This article by Shalom Project team member Shane Hardwick was originally published in the September issue of Fire Engineering magazine.
By Shane Hardwick
I am seldom comfortable with using the words always and never, especially when it comes to public safety or human behavior. Although I cannot speak to the geography or population makeup of every city, I am comfortable assuming that there is an area of your jurisdiction that represents a disproportionate number of calls for emergency medical services (EMS).
Do you ever wonder why this is so? Aside from senior communities, does this area also garner a disproportionate number of police runs as well? It has always been right in front of us, but only recently has it become clear. There are very few areas that are hot spots for crime that don’t also see high EMS call volumes.
It’s not always the case, but what does it look like in your town? The Shalom Project is a joint effort between Shepherd Community Center, Indianapolis EMS, and the Indianapolis Metropolitan Police Department. The mission is to couple beat policing with health care navigation to improve the quality of life in neighborhoods on the east side of Marion County.
Shalom views overuse of 911 as a symptom of an unmet need. The police/medic team builds relationships with the neighbors they encounter on 911 calls, then refers those individuals to Shepherd Community Center.
The community center then steps in and provides social work and advocacy through a host of public and private partnerships. This ultimately leads to reductions in both hospital and jail recidivism.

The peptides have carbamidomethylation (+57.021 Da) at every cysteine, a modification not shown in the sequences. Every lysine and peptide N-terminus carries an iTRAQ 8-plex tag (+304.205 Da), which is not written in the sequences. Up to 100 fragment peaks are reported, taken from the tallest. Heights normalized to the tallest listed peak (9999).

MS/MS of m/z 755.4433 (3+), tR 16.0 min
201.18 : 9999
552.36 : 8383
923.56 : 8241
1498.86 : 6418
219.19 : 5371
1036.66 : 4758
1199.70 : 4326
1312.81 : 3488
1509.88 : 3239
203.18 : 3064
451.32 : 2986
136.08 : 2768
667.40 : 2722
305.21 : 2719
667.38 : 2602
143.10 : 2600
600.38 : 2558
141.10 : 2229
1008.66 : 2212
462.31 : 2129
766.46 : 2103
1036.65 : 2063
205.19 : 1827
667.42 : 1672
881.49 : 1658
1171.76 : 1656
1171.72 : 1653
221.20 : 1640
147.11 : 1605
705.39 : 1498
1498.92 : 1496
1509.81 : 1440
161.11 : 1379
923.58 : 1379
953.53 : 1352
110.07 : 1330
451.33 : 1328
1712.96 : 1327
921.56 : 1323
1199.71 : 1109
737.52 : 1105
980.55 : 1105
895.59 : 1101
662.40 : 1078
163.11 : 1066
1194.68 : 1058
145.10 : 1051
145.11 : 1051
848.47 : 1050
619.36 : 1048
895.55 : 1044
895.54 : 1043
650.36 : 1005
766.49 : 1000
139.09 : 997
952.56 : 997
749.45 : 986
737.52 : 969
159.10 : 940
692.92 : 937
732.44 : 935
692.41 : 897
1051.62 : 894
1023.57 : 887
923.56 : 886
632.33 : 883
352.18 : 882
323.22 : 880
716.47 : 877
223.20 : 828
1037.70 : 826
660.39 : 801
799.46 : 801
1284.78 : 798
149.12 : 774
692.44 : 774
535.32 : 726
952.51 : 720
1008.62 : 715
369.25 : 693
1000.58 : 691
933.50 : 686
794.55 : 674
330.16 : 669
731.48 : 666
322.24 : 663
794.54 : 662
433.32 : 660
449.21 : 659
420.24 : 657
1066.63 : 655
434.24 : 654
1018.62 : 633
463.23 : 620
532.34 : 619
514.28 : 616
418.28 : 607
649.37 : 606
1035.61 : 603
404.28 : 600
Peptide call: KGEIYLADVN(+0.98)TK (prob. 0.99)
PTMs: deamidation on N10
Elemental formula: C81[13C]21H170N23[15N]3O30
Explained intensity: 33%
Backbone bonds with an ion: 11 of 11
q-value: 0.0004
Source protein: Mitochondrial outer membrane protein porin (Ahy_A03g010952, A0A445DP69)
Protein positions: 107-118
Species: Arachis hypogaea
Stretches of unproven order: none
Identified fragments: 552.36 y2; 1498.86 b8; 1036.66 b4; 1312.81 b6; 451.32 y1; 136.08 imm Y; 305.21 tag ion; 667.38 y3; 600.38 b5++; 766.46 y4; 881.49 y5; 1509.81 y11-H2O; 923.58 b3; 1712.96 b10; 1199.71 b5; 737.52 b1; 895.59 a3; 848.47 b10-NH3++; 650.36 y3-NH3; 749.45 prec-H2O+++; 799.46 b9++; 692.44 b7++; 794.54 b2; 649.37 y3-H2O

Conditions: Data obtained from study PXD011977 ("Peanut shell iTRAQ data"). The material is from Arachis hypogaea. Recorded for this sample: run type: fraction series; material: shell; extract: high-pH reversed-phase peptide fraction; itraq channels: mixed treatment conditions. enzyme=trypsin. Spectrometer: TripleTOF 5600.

The neighborhood in which Shalom started is in an area that is no stranger to police, fire, or EMS. The residents that occupy the program’s catchment area faced far darker circumstances than the average Indianapolis citizen. These citizens are statistically 300% more likely to be victims of homicide, have a 400% greater chance of being injured by firearms, and are 300% more likely to suffer from an overdose.
Two-thirds of the homes were either rentals or abandoned, 40% of the population were at or below the poverty line, and single mothers represented the number-one demographic.
It wasn’t until after I started work with the Shalom Project that it occurred to me that police and EMS runs seem to be inexplicably clustered in the same geographic locations, sometimes down to the exact same block. I conducted a very unscientific experiment after I made the connection: I did a side by-side comparison of the zip code in which I work (inner city) and the zip code in which I live (suburbs). I looked at population, income, number of hospitals, doctor’s offices, Level 1 cardiac cath labs, trauma centers, burn centers, pharmacies, ambulances in the district, and number of EMS calls per year.
What I found was remarkable. The population was the same, there was a roughly equal number of primary care options and hospitals, and the same number of ambulances were in service. There was also more access to Level 1 cath and trauma services in the inner-city zip code and several more pharmacies. In addition, there was a $100,000 difference in the average yearly income between work and home.
However, the biggest disparity that I noted was number of calls for EMS. The upper middle-class suburban neighborhood had 1,300 calls for EMS during a calendar year. The inner-city neighborhood, with the same number of citizens with the same (if not better) health care access, called for EMS more than 10,000 times in the same year.
Is this coincidence or is it culture? The world’s population just hit eight billion. Society isn’t getting smaller, and neither are our societal problems. Researchers are now using tools such as Adverse Childhood Experience (ACE) scores and linking them to health outcomes. In addition, social and environmental determinants of health are successfully being used to unlock the mysteries of not only an individual’s longevity but also the well-being of the community at large.
Some of these are the following:
• Safe housing.
• Reliable transportation.
• Access to food.